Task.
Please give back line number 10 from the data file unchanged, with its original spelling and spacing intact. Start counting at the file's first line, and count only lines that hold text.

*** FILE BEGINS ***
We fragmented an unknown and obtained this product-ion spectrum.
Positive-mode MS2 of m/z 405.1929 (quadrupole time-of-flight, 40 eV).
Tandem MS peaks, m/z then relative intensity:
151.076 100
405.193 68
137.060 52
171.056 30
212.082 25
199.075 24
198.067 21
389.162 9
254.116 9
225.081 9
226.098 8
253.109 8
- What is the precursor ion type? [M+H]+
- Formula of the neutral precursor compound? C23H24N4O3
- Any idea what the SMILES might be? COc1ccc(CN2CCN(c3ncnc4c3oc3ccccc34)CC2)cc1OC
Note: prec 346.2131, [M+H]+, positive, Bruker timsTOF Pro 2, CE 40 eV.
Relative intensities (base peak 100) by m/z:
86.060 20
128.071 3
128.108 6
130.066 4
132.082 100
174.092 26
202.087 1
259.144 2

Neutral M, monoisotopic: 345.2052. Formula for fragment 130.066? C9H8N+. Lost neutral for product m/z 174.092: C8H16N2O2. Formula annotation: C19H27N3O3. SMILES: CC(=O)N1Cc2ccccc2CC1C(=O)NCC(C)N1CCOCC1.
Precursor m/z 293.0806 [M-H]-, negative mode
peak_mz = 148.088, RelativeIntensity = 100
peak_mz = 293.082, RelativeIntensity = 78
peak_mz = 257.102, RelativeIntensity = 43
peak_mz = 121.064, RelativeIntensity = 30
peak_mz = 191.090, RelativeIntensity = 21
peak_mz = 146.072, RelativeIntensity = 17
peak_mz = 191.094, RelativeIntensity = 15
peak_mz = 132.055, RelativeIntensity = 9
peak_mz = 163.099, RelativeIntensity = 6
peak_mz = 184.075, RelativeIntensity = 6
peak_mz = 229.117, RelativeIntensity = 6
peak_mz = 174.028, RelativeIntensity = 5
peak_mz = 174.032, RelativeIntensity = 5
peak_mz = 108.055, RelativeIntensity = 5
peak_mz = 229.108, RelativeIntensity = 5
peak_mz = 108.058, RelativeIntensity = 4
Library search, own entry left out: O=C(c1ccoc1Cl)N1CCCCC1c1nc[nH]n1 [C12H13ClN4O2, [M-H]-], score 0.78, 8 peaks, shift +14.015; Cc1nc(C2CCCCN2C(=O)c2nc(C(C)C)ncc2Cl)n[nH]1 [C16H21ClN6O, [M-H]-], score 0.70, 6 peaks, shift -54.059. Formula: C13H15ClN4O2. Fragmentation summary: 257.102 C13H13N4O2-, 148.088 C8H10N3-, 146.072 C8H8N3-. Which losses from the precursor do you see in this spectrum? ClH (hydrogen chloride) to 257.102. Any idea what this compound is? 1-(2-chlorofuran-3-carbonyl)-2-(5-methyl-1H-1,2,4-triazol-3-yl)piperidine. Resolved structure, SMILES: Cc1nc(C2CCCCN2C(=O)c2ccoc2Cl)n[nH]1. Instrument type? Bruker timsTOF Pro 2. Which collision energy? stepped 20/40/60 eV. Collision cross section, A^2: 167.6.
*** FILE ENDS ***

198.067 21